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Bromann v. Colvin

United States District Court, D. Oregon, Portland Division

December 5, 2014

WAYNE A. BROMANN, Plaintiff,
v.
CAROLYN W. COLVIN, Acting Commissioner of Social Security, Defendant.

OPINION AND ORDER

JAMES A. REDDEN, District Judge.

Plaintiff Wayne Bromann brings this action to obtain judicial review of a final decision of the Commissioner of the Social Security Administration ("Commissioner") denying his claims for Disability Insurance Benefits and Social Security Income benefits under Titles II and XVI of the Social Security Act. For the reasons set forth below, the decision of the Commissioner is reversed and this matter is remanded for further administrative proceedings.

BACKGROUND

Bromann filed his applications in March 2011, alleging disability since November 2007, due to "bulging disc, back injury/Retrolisthesis of L4 on L5, back injury/anterior wedging at T12 & L1, right shoulder arthritis with bone spur, high cholesterol, high blood pressure, and colitis inflammation." Tr. 177. Born in 1964, Bromann was 43 years old on his alleged onset date. His application was denied initially and upon reconsideration. A hearing was held on April 5, 2012. Tr. 23-59. The Administrative Law Judge ("ALJ") found him not disabled. Bromann's request for review was denied, making the ALJ's decision the final decision of the Commissioner.

ALJ's DECISION

The ALJ found Bromann had the medically determinable severe impairments of degenerative disc disease of the lumbar and cervical spine, degenerative joint disease of the right shoulder, and obesity. Tr. 12. The ALJ determined Plaintiff met the insured status requirements of the Social Security Act through December 31, 2011. Id.

The ALJ found that Bromann's impairments did not meet or medically equal one of the listed impairments in 20 C.F.R. Part 404, Subpart P, App. 1. Id.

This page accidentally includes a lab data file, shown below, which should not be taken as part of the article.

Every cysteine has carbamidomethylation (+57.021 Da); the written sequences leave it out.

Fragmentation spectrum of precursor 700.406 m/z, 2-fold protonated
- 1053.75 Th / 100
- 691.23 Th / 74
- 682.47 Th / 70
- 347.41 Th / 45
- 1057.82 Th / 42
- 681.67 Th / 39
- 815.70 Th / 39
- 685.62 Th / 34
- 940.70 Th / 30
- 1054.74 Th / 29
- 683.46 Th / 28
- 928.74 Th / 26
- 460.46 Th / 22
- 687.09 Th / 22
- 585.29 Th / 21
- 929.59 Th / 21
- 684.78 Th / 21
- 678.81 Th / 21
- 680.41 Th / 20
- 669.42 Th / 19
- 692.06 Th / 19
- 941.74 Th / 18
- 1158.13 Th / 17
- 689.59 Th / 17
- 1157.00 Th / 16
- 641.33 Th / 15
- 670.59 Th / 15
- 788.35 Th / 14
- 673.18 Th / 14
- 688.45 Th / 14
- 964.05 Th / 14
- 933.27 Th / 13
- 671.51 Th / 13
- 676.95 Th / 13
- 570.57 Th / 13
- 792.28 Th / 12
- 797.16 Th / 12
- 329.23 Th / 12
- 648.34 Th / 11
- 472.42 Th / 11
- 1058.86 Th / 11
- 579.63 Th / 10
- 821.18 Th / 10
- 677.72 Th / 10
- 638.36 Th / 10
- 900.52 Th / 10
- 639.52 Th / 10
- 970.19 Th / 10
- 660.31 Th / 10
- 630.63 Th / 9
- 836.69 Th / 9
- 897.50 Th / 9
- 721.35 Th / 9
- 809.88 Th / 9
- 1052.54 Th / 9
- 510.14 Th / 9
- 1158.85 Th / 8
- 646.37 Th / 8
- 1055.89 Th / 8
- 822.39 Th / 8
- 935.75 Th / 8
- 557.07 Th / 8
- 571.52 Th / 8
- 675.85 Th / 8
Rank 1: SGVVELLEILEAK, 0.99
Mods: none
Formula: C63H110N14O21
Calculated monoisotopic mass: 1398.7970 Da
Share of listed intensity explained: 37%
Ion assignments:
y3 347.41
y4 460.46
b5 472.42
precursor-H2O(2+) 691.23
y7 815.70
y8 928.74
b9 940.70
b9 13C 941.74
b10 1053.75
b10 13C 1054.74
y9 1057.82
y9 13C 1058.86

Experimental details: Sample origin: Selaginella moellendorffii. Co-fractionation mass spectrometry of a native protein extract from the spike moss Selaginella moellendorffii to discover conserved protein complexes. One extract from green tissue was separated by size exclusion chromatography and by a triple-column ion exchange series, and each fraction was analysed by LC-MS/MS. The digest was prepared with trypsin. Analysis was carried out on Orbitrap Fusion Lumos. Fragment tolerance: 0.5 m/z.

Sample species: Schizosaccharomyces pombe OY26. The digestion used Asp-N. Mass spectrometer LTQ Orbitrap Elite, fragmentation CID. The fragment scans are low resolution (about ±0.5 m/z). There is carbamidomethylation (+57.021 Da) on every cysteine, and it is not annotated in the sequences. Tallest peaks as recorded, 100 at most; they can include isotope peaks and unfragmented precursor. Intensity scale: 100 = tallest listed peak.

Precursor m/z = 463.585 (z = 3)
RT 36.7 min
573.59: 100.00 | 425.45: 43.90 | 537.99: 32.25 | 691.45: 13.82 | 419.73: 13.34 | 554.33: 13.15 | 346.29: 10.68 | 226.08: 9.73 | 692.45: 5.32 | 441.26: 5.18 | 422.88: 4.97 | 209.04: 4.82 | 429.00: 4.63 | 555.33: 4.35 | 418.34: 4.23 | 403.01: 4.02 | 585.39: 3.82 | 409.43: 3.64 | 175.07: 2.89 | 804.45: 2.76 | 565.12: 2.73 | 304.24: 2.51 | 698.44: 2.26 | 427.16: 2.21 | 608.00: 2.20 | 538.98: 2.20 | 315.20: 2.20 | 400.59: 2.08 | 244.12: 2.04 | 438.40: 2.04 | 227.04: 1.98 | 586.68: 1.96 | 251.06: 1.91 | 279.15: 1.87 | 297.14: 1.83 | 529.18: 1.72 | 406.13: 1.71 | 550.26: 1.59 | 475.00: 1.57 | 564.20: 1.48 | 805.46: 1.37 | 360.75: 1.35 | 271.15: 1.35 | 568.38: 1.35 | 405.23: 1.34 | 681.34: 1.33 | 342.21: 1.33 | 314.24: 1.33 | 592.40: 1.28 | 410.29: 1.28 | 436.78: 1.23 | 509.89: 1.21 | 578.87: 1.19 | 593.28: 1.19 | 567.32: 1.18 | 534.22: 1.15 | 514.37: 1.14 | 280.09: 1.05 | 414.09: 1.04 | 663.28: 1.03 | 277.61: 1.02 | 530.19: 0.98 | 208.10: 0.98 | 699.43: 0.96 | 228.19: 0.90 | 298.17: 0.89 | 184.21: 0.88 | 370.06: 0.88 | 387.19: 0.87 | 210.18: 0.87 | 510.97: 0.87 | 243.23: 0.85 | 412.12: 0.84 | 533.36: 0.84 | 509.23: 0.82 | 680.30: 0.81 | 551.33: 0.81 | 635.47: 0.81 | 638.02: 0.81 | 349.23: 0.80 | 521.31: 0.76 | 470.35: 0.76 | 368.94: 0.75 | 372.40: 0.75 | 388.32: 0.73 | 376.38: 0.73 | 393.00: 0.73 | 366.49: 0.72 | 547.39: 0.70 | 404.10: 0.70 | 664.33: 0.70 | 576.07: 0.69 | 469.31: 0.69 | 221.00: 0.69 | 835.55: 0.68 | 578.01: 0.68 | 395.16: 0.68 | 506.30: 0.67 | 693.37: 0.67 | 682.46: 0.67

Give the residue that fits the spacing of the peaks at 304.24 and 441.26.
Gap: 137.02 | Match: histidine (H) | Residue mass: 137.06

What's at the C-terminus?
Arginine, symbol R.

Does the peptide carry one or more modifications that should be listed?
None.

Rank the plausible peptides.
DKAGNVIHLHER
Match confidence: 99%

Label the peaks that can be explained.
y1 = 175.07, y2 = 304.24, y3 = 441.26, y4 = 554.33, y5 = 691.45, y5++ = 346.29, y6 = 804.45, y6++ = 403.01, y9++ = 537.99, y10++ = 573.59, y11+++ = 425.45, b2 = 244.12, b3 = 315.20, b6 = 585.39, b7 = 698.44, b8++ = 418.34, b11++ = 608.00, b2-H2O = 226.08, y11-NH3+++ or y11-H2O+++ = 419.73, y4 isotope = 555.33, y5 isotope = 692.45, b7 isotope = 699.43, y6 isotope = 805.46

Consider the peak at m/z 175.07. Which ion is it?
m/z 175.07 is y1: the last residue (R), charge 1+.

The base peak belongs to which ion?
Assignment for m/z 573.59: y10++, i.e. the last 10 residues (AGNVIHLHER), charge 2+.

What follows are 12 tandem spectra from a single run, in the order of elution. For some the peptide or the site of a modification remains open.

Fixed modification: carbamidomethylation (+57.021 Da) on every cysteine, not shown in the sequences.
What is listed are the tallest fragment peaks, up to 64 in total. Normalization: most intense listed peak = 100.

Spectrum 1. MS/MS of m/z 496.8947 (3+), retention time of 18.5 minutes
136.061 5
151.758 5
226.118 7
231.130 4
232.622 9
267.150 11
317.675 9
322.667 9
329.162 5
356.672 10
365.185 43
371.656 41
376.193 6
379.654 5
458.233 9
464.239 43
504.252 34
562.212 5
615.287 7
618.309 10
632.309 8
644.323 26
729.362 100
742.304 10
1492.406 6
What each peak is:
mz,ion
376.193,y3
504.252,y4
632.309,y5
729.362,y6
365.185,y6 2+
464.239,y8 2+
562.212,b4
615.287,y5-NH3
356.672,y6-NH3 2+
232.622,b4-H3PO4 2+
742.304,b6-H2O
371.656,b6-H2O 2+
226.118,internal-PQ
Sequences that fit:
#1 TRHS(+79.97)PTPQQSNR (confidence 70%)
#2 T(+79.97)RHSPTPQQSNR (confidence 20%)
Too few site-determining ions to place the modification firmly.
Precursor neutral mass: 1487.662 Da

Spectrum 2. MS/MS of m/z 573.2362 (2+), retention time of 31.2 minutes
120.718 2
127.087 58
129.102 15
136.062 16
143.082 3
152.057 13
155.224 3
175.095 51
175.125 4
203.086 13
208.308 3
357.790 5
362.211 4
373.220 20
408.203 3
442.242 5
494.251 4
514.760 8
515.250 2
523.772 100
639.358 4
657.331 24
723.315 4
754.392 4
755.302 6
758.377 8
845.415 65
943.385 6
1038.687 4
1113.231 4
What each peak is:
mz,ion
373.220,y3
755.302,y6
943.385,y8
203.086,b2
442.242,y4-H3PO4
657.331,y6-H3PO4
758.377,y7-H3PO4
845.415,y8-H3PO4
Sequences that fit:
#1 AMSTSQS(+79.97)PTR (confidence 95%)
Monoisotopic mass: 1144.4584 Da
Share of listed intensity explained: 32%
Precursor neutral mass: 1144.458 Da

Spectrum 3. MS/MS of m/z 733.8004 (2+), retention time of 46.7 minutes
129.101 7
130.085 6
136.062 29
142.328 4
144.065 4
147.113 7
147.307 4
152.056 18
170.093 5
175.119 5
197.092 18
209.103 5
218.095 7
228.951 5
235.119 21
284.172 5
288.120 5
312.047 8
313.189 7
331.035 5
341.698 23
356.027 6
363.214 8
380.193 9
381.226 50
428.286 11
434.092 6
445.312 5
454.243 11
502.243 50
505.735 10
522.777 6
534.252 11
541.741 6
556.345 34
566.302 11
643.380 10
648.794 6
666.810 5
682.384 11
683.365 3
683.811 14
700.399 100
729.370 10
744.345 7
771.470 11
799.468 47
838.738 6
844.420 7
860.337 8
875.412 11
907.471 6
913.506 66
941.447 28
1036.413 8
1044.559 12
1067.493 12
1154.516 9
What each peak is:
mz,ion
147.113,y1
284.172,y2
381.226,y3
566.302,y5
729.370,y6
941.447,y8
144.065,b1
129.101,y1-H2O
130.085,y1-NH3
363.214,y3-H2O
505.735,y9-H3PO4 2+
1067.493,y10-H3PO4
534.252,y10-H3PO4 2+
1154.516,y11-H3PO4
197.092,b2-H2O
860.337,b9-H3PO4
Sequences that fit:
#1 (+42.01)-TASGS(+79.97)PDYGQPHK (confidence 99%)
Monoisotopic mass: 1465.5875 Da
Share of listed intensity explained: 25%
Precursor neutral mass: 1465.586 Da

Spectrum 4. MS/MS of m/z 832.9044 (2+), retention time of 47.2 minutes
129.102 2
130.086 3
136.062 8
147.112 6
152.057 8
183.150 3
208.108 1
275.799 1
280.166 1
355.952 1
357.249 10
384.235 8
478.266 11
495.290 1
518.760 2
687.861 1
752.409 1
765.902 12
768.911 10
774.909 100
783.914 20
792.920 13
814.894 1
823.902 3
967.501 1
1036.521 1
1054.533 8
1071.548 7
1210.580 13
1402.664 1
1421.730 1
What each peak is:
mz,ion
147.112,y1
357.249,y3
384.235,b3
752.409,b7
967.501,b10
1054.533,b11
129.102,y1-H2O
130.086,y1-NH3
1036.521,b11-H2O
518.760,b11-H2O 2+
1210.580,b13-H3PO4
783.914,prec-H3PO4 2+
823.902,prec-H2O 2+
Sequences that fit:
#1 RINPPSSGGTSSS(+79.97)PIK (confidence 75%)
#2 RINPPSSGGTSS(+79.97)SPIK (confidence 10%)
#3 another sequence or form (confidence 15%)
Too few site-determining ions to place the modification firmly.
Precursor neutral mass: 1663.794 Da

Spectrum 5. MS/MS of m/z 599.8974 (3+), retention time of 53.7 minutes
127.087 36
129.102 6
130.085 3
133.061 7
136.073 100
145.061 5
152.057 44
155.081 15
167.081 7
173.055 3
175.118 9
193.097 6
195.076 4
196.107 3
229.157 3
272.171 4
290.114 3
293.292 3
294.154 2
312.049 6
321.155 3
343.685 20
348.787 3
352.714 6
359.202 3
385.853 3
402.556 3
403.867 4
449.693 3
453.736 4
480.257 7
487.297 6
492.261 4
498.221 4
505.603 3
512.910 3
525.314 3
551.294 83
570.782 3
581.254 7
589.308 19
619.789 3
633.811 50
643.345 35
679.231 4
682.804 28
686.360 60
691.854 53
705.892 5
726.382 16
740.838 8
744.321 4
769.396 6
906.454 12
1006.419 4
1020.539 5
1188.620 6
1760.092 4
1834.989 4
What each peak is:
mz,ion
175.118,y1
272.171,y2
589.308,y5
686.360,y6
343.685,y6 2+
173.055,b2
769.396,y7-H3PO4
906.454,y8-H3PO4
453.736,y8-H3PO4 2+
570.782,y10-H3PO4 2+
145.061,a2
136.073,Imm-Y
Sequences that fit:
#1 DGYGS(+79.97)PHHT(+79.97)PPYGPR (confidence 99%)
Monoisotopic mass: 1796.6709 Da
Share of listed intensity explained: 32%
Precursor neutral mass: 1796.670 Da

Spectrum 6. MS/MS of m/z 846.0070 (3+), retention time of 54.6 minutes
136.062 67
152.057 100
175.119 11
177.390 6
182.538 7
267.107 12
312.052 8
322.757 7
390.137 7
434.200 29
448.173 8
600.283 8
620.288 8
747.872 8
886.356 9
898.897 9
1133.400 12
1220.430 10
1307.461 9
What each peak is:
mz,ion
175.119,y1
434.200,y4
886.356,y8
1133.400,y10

The ALJ determined that Bromann retained the residual functional capacity ("RFC") to perform a limited range of light work and is able to lift, carry, push, and pull 20 pounds occasionally and 10 pounds frequently, sit for six hours and stand and/or walk for six hours in an eight hour day, with the ability to change position between sitting and standing every fifteen minutes. Tr. 14. The ALJ found Bromann is limited to no more than occasional pulling and overhead reaching with his right upper extremity, and is unable to perform forward reaching with his right upper extremity, involving more than a 45 degree angle from the resting position adjacent to his body, and should perform no more than occasional forward reaching within this limitation. Tr. 14-15. He found Plaintiff has no limitation with his left upper extremity, and is not limited in his ability to handle, finger, or feel. Tr. 15. The ALJ found Plaintiff I limited to occasional stooping, kneeling, crouching, and climbing stairs, ramps, ladders, ropes or scaffolds. The ALJ found Plaintiff should avoid concentrated exposure to vibration, and, because of pain, he will be distracted and off task up to 5 percent of the time. Id.

At step five, the ALJ found Bromann was unable to perform his past relevant work as a care giver, hand packer, and construction worker, but was capable of performing other work that exists in significant numbers in the national economy, including storage facility rental clerk, electronics worker, and routing clerk. Tr. 17.

Bromann argues that the ALJ erred by: (1) finding him not fully credible; (2) failing to properly consider the medical evidence; (3) failing to prove he retains the ability to perform other work in the national economy.

MEDICAL EVIDENCE AND TESTIMONY

DISCUSSION

I. Credibility

The ALJ is responsible for determining credibility, resolving conflicts in medical testimony, and for resolving ambiguities. Andrews v. Shalala, 53 F.3d 1035, 1039 (9th Cir. 1995). However, the ALJ's findings must be supported by specific, cogent reasons. Reddick v. Chater, 157 F.3d 715, 722 (9th Cir. 1998). Unless there is affirmative evidence showing that the claimant is malingering, the Commissioner's reason for rejecting the claimant's testimony must be "clear and convincing." Id. The ALJ must identify what testimony is not credible and what evidence undermines the claimant's complaints. Id. The evidence upon which the ALJ relies must be substantial. Reddick, 157 F.3d at 724. See also Holohan v. Massinari, 246 F.3d 1195, 1208 (9th Cir. 2001). General findings (e.g., "record in general" indicates improvement) are an insufficient basis to support an adverse credibility determination. Reddick at 722. See also Holohan, 246 F.3d at ...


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